The “Red and White Exhibition” is a form of appreciation of Indonesian handcrafters. It is also an attempt to preserve the nation’s diversity as well as to cultivate love and appreciation among Indonesians of the country’s own traditional arts and crafts.
Over a hundred handcrafters, including quilt artists, knitters, crocheters, embroiderers, doll-makers, tie-dyers, batik makers, and weavers participated in the exhibition. As a result, 210 amazing works are being displayed in the exhibition for two weeks, from August 12th to 26th. In addition, there are talk shows, workshops, and bazaar for the public to attend free of charge.
“As the originator of this exhibition, I initially just wanted to do something for August, specifically Indonesia’s Independence Day. I came up with the Red and White theme, the color of our nation’s flag,” said Lita Jonathans, an arts and crafts artist and activist, during the event’s launching on August 12. Lita said that the creation process started in March this year.
“Indonesian artists have been working non-stop since four months ago to produce their Red and White themed crafts,” she said.
Quilt crafting seems to dominate the exhibition with a total of 58 pieces being showcased. Also on display were batik fabrics, garments, dolls, embroidery, accessories, and more. One of the most fascinating pieces is a large stunning “friendship quilt” made by 72 women quilt artists.
“We rely on getuk tular (mouth to mouth) strategy when campaigning for this event. The artists told their friends and communities to participate together in the exhibition. They are not only coming from around Jakarta, but also from East Java, Central Java and Sumatra,” said Lita.
“With this exhibition, we really want to stimulate more people so they will develop some interest in Indonesian arts and crafts,” she added.
Among the various arts and crafts artists was a group of bobbin lace artists exhibiting their crafting process. Cecine, one of the artists, told me that she had had huge interest in lace crafting since she was young.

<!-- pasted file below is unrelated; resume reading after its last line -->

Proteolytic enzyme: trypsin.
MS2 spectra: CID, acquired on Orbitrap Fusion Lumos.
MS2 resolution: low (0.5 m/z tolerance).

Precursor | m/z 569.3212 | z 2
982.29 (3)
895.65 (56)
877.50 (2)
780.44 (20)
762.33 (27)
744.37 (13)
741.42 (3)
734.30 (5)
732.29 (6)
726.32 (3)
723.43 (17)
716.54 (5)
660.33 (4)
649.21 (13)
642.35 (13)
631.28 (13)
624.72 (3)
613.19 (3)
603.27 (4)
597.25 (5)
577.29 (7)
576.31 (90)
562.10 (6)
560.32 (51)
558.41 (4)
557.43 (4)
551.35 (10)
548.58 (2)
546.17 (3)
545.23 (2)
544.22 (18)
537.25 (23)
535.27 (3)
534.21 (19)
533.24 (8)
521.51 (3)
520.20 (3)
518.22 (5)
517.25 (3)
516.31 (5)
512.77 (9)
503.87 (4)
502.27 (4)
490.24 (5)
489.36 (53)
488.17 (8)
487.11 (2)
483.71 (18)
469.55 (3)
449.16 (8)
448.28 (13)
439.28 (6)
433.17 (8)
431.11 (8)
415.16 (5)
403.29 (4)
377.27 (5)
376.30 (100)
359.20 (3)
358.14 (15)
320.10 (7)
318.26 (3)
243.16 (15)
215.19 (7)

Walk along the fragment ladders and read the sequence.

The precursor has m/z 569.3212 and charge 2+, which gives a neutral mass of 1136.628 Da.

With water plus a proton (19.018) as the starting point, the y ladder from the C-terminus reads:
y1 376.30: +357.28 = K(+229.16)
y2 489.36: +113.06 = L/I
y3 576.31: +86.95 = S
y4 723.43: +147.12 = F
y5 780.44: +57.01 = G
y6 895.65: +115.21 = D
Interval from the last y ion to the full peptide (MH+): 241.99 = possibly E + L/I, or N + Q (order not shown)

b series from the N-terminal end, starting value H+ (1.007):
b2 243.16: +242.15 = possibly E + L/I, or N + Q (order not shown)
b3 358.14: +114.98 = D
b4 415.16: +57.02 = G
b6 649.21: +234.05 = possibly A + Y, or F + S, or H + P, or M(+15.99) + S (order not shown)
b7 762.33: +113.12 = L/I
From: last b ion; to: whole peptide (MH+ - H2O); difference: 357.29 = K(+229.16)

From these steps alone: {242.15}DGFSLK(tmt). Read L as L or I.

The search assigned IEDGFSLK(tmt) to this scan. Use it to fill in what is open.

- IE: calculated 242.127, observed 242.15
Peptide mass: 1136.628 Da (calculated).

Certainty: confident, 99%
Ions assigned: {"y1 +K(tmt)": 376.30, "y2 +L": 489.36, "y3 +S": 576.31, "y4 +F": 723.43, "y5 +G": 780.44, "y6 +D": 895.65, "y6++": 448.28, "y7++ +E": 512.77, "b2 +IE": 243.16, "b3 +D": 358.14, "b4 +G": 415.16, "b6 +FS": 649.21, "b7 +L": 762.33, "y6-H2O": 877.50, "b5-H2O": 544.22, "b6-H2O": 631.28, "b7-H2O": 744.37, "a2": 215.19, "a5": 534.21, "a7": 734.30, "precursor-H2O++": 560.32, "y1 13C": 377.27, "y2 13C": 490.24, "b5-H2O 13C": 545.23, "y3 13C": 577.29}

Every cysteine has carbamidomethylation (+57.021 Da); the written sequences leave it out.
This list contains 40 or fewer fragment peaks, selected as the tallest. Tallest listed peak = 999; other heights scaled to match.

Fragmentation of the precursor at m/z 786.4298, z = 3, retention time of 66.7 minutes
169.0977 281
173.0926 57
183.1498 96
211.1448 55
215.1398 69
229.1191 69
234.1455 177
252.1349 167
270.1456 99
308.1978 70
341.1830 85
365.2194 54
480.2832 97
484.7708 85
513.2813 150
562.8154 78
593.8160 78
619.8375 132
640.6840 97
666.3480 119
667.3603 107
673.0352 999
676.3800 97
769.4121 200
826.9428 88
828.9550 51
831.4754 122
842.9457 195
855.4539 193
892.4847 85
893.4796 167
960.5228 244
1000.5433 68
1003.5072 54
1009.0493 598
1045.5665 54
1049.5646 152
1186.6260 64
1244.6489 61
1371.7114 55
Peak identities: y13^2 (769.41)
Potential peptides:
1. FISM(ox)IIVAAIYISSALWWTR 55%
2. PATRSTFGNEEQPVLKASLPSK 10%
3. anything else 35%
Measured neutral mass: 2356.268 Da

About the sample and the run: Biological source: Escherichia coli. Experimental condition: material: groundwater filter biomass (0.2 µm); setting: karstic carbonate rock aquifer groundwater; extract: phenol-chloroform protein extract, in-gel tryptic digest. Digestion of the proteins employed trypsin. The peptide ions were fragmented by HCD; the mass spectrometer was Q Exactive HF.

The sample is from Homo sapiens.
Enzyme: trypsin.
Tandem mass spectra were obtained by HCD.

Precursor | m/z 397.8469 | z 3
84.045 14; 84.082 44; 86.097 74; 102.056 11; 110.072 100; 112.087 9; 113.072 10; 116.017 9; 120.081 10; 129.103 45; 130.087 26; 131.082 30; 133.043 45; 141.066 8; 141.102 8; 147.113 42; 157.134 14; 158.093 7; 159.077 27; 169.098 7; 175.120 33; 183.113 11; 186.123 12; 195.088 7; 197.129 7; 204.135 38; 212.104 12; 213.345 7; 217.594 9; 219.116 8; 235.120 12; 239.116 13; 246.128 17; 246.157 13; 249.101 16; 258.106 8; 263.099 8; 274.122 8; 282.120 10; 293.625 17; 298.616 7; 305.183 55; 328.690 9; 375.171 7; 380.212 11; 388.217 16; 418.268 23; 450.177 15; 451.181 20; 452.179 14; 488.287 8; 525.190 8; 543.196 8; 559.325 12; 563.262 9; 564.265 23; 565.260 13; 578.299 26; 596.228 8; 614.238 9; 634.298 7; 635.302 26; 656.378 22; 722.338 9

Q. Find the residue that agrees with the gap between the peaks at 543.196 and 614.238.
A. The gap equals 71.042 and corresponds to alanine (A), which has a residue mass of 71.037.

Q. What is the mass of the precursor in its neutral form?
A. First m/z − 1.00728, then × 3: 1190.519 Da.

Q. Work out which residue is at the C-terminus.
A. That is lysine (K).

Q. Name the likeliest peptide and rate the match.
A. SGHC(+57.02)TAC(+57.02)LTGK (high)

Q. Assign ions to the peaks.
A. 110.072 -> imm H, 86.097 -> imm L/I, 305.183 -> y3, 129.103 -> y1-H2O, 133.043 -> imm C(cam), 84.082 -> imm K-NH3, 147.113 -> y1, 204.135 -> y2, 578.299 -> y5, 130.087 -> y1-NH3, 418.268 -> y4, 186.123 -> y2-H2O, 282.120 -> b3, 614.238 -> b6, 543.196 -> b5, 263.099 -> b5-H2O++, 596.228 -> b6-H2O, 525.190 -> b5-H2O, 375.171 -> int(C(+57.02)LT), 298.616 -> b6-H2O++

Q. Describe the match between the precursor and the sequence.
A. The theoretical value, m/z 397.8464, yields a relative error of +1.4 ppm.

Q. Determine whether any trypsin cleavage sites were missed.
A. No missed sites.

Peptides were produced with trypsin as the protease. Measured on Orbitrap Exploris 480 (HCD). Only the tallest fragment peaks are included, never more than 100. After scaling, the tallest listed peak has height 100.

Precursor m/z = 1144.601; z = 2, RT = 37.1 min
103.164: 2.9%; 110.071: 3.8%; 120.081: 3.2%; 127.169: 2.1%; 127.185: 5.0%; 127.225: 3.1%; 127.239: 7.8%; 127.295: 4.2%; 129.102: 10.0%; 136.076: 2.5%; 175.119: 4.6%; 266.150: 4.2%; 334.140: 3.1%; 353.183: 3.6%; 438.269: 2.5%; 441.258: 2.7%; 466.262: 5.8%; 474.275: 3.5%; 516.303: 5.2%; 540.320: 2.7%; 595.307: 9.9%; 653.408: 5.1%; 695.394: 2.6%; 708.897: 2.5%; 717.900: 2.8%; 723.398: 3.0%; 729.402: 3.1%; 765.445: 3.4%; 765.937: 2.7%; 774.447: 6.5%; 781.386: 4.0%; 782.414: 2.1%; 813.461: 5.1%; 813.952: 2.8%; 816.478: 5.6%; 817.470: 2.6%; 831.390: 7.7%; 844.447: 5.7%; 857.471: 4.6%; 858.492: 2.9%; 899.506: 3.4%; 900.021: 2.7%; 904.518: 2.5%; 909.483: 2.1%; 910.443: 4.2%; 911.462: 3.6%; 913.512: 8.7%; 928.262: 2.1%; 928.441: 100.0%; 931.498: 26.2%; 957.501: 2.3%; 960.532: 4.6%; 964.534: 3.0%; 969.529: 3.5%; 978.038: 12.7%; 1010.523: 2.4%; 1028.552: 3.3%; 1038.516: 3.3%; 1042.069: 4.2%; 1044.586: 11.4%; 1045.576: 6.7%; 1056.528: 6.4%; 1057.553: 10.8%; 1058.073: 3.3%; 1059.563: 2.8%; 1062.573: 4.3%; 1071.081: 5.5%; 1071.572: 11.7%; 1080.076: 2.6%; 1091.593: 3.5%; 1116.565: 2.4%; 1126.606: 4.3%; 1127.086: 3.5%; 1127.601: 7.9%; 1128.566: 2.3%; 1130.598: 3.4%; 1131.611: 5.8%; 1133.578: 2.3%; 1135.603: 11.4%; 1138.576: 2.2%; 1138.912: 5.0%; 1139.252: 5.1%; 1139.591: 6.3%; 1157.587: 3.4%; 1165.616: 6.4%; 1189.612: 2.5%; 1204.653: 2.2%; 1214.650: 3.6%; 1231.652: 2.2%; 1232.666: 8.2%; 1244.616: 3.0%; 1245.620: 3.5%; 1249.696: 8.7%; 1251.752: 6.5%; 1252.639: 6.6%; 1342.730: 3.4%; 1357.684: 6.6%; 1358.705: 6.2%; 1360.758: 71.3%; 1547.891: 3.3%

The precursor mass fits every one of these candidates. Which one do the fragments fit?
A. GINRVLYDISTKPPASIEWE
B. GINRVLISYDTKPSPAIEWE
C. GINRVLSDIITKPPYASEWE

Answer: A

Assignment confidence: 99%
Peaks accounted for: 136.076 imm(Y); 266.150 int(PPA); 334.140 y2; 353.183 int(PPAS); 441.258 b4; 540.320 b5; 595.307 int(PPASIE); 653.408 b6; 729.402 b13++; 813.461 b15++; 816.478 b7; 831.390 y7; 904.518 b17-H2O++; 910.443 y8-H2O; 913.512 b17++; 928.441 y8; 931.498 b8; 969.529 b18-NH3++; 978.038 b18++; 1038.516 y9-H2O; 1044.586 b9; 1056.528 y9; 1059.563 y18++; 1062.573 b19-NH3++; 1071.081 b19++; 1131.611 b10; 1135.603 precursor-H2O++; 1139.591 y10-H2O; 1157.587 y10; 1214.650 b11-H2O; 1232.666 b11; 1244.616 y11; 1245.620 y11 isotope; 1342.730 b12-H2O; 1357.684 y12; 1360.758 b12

“I only picked up bobbin lace a few months ago, back in May. I had been looking for somebody who can teach me how to do it, so I browsed the internet and I found my community,” said Cecine.
Before learning bobbin lace, she also had picked up other lace-making art called tatting.
“It might look complicated the first time you look at a lace piece. But once you try, you will find it is easier than you thought. Everybody can do this kind of art as long as they have the willingness to learn,” said Cecine.
I asked one of the visitors to the exhibition who was examining a lace piece being showcased in one of the rooms what fascinated her about the piece.
“The details in these lace pieces are outstanding! I am in awe realizing that there are actually a lot people who have such a huge passion for this kind of arts,” said Anita.
She also said that the event is a good move to appreciate local handcrafters.
“We all know how handcrafting arts have been under appreciated here. I feel like this exhibition is finally giving the artists the credits they deserve for the passion they have and the effort they had put into their crafts. We really should appreciate handcrafters more than we do now,” she said.
Come to Jakarta Textile Museum to see the handcrafting exhibition at Jalan Aipda Ks Tubun No.2-4, Tanah Abang. Follow their instagram account for latest updates.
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